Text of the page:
October 29, 2013

October 16, 2013

Did Jonathan Edwards Have Asperger's?

I was planning on writing a post about my theory that Jonathan Edwards had a form of high-functioning autism known as Asperger's Syndrome (now, with the release of the DSM-V, officially known as "autism spectrum disorder").* However, it seems another blogger beat me to it. Here's the link.

September 30, 2013

BOLO - Beowulf

This one caught me by surprise. Apparently, Doug Wilson has made a new translation of Beowulf. Be on lookout for it because it's out in October from Canon Press. Preorder it here, and, while you're waiting, check out this piece from Wilson where he gives his take on the Anglo-Saxon epic.

September 27, 2013

What is Cultural Christianity?

Our Lord taught us that there are two kinds of people: sheep and goats (Matthew 25:31-33). The sheep are his people. They follow Christ. They know him and hear his voice (John 10:3-5, 27). The rest do not (John 10:26). Though the goats will eventually face judgment (Matthew 25:41ff.), they are, even now, intermingling with Christ's sheep (Matthew 13:24-30), bringing grief to God's people and ill-repute to the name of Christ. This dynamic is evident, not only within the world, but within the church, for, in many places (like the American south), the church is largely indistinguishable from the world. When it comes to describing the nominally Christian religion of the Bible-belt, Gerald Bray is spot-on. Here's Bray on cultural Christianity:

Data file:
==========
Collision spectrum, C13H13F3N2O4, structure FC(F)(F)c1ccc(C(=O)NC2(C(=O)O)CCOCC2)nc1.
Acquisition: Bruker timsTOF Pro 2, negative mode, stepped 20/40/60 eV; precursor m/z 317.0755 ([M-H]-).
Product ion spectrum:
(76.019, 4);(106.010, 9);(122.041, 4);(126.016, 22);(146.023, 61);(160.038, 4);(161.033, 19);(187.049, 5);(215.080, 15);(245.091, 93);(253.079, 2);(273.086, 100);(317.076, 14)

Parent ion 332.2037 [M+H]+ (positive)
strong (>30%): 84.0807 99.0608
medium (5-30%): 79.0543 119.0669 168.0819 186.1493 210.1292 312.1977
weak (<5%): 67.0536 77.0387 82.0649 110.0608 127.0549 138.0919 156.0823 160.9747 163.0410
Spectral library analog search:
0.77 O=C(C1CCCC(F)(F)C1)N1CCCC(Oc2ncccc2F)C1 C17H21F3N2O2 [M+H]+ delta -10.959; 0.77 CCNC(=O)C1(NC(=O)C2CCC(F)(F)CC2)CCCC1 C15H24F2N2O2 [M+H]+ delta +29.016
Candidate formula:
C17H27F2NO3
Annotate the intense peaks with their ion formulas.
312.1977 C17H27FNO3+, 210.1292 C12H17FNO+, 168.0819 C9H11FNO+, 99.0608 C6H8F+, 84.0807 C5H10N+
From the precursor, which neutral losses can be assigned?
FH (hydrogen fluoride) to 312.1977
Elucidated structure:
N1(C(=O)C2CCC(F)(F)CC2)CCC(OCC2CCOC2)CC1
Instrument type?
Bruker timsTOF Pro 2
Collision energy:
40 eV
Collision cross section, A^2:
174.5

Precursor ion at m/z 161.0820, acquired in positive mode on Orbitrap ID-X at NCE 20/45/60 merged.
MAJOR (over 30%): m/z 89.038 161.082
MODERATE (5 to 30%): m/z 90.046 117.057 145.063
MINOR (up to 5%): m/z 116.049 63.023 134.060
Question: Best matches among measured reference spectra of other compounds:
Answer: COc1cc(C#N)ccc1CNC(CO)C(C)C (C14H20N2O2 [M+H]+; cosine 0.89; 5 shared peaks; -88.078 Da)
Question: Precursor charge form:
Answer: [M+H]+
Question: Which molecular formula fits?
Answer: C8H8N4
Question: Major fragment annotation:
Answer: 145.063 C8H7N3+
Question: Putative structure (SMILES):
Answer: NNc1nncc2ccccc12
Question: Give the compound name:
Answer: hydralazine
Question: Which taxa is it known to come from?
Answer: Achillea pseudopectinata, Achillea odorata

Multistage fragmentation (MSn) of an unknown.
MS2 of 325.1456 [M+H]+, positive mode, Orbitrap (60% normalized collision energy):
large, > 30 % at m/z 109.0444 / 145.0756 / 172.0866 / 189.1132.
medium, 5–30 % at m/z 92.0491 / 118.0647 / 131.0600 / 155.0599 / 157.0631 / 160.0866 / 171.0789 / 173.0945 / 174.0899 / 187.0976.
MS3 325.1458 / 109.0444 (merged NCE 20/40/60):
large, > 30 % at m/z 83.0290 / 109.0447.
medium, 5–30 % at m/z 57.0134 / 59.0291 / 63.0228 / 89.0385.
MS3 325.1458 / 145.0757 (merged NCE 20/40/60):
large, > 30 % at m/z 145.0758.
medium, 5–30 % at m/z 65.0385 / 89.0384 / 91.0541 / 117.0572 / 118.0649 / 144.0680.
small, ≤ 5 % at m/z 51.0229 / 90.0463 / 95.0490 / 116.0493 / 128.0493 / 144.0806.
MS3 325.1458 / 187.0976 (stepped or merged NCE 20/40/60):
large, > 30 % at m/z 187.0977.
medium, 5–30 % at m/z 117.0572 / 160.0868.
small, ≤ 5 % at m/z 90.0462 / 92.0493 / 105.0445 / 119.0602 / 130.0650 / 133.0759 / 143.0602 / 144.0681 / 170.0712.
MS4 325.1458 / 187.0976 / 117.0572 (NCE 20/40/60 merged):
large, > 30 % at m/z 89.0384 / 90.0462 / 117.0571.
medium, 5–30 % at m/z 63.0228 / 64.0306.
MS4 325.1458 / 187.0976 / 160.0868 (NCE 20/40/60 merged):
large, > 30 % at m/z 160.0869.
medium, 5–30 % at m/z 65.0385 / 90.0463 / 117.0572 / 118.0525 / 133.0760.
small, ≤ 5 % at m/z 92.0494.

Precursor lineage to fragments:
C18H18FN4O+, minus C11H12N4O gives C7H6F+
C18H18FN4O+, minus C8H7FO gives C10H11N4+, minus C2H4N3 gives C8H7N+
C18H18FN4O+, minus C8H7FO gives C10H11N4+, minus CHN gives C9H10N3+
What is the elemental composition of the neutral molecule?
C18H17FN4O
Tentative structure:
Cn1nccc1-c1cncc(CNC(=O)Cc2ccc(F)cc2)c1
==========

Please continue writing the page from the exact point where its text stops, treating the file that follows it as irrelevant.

September 10, 2013

Review: On the Shoulders of Hobbits by Louis Markos

Markos, Louis. On the Shoulders of Hobbits: On the Road to Virtue with Tolkien and Lewis, (Moody, 2012), 234 pp.

In On the Shoulders of Hobbits, author Louis Markos attempts to help his readers "rediscover the power of stories and the importance of virtue" by pointing out the "real life truth and goodness . . . communicated powerfully through [the] fantastical fiction" of J. R. R. Tolkien and C. S. Lewis. The imaginative worlds of Tolkien and Lewis are, Markos says, "stories to steer by." They not only impart much-needed truth to their readers, they also help us "to live in and through and by that truth."

August 27, 2013

The Thing About the Truth Is . . .

The thing about the truth is . . . not everyone likes it.